Ben’s (Organic) Produce Report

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Outrageous Deals:
Seedless watermelon 49¢ lb!
Personal seedless watermelons $2.19 ea!!
Celery root 99¢ lb

I was only able to lock in 50 cases (550 melons!), and I don’t think we will make it through the week on those. If we can’t get more, we will switch to slightly larger personal melons for $2.99 each. The really small ones are just over 3lb each, the $2.99 ones are closer to 4lb. 

More Wild Deals (Yes, they are all organic):
Ataulfo mangoes $1.29 ea
Navel oranges $1.49 lb
Red, green, and romaine lettuce $1.79 ea
WASHINGTON Asparagus $6.99 lb
(not super cheap, I know, but the first NW grown)
California green beans $3.29 lb
    (much nicer than the Mexican ones we had been getting)
Broccolette $2.29 ea
Broccoli $2.49 lb
Celery 79¢ lb
Cucumbers 99¢ lb
English cukes $1.99 ea
Roma tomatoes $1.19 lbLocal Produce!

Things are starting to roll along locally; we should see some radishes, braising mix, and arugula from Blue Heron soon. We have cauliflower from Hedlin, and we should see some fiddlehead ferns soon. More local produce is on its way!

Earth Day 2014

The Indian in the Cupboard: Palak Paneer


If South Indian cuisine is the Washington fare of India (fresh, light, lots of fish and seafood), then North Indian food is down-home Texas (rich, creamy and heavy). Most Indian restaurants you’ll find will be North Indian and boast menus of buttery, starchy goodness. Butter chicken, tikka masala, jalfrezi, biryani, roti, naan – it’s all enough to drive a girl mad with food-lust. But, of course, there is one North Indian dish that shines on a pedestal of deliciousness in my heart, far above the rest: Palak Paneer. Creamy, sweetly spiced spinach surrounds chunks of soft paneer (a mildly flavored Indian cheese). Its dangerously delicious flavor is capable of sending anyone into a proper comfort-food coma. But I like to live dangerously, so let’s cook.

2-7 oz. Packages of Paneer (cubed)
2 Bunches of Spinach (blanched and finely chopped)
5 Tbsps. Olive Oil (vegetable oil or ghee would also work)
½ Large Jalapeno (finely chopped)
1 ¼ tsp. Turmeric Powder
½ tsp. Cayenne
1 Clove of Garlic (minced)
½” – 1 ½” Piece of Fresh Ginger (peeled and minced)
1 Medium Onion (finely chopped)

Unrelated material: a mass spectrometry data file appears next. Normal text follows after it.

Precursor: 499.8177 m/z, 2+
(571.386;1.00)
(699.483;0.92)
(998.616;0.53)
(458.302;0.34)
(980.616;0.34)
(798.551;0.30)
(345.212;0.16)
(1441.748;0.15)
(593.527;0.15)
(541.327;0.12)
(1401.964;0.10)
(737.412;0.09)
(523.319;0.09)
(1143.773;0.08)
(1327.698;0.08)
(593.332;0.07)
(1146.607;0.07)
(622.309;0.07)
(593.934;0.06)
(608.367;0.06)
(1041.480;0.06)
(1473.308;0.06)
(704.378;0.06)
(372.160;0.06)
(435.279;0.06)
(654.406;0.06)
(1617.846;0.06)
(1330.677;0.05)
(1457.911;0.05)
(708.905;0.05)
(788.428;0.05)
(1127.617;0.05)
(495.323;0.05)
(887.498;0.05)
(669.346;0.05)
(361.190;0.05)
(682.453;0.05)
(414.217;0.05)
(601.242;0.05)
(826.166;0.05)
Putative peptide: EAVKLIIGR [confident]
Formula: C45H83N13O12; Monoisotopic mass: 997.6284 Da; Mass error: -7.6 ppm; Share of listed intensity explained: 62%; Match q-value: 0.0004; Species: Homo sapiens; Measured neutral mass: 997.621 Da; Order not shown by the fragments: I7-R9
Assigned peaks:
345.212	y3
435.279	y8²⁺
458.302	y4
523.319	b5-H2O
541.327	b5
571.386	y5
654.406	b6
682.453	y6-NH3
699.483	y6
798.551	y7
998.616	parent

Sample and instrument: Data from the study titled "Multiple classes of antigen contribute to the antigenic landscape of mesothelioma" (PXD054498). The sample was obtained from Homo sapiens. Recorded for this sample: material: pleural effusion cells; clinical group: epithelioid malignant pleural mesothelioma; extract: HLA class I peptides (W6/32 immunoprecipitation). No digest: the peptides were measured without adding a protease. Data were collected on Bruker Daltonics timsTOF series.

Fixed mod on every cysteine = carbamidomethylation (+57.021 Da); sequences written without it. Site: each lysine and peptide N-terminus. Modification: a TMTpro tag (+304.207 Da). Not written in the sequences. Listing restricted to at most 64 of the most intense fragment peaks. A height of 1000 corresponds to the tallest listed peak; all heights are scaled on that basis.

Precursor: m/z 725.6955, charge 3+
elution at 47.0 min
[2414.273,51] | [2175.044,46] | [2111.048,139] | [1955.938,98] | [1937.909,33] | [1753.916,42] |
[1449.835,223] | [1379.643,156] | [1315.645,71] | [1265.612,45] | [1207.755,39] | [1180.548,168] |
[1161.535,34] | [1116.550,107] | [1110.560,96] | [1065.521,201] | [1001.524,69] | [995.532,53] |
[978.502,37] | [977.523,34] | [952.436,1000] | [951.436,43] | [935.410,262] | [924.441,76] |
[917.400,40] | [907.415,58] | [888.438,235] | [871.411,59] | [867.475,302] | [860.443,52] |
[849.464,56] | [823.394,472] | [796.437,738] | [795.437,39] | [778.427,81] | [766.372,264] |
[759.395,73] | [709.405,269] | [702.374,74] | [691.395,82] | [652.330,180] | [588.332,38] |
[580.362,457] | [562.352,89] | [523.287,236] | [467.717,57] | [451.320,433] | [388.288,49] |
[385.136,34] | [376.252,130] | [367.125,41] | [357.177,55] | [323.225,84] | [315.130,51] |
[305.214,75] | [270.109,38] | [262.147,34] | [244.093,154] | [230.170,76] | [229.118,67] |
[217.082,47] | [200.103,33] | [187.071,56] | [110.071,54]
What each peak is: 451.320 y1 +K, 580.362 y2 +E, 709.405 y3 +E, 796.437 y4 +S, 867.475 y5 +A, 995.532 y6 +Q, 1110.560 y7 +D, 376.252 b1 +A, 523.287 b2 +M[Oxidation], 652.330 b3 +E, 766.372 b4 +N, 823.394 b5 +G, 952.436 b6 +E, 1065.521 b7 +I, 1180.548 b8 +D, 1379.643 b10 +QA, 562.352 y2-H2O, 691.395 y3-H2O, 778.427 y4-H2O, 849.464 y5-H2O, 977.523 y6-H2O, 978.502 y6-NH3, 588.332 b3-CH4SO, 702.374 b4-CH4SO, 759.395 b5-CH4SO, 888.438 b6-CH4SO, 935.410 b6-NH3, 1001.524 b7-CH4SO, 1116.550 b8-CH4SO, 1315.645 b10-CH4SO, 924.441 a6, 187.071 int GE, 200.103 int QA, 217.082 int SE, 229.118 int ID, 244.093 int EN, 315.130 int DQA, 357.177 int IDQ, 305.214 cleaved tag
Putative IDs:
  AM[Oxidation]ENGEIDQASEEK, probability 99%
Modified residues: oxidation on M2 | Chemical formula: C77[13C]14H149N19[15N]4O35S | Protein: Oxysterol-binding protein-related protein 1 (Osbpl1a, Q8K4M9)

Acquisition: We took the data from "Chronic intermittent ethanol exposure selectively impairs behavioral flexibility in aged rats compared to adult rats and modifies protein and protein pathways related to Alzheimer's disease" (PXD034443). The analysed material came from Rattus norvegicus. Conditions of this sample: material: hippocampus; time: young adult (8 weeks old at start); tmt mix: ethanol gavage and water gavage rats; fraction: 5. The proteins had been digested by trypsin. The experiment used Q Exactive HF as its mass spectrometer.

2 Medium Tomatoes (large dice)
¾ tsp. Garam Masala
Pinch of Asafoetida
Pinch of Red Chili Powder
1 Bay Leaf
1 Curry Leaf
1 Heaping tsp. Coriander (ground)
1 Scant tsp. Cumin (ground)
2-3 Tbsps. Heavy Cream or Yogurt


  1. Mix 1 tsp. turmeric, cayenne, salt and 3 Tbsps. oil in a large bowl. Drop in cubes of paneer and gently toss. Set aside.


    Fried Paneer!

  2. Rinse spinach well. Boil about 6 cups of water in a large saucepan with ½ tsp. of salt. When water is boiling, turn off heat, and drop in spinach leaves. Cover pot with lid and leave for 2-3 minutes. Extract spinach from boiling water, using a colander, and immediately transfer to a bowl of ice water. Leave in ice water for a minute or two, then drain the leaves.
  3. At this point, it may be easiest to toss your spinach into a food processor and blend into a coarse puree. I, however, live sans food processor and thusly get to do it the old fashioned way! Huzzah! – Finely chop the aforementioned spinach by hand, using only your sharpest kitchen knife and the will to laugh in the face of modern technologies.
  4. We’re ready to cook! Heat a large frying pan on medium high. Carefully add marinated paneer to hot pan. Toss cubes until all sides are a light, golden brown. Remove from heat and set aside.
  5. Add about 2 Tbsps. of olive oil (or ghee) to your pan. Add onion, ginger, garlic, and jalapeno. Sauté ingredients until they are a deep, golden brown. With a cup of water at the ready, add the remaining spices. Splash mixture with water, as needed, to keep spices from burning. A thick paste will form. Keep it moving for a few minutes, until spices permeate the air with a distinct, strong aroma.
  6. Add spinach to pan with ½ cup water. Add tomatoes. Simmer for 4-8 minutes, adding water as needed to keep mixture moist.
  7. Slowly add cream, stirring constantly, and salt to taste. Cover and let simmer for about another 5 minutes, stirring occasionally.
  8. Serve over basmati rice, with naan, paratha or roti. Enjoy!

*For all my vegan buddies out there, replace paneer with 1 package of extra firm tofu and cream with canned coconut milk. The substitutions will totally still work with the recipe. Yay!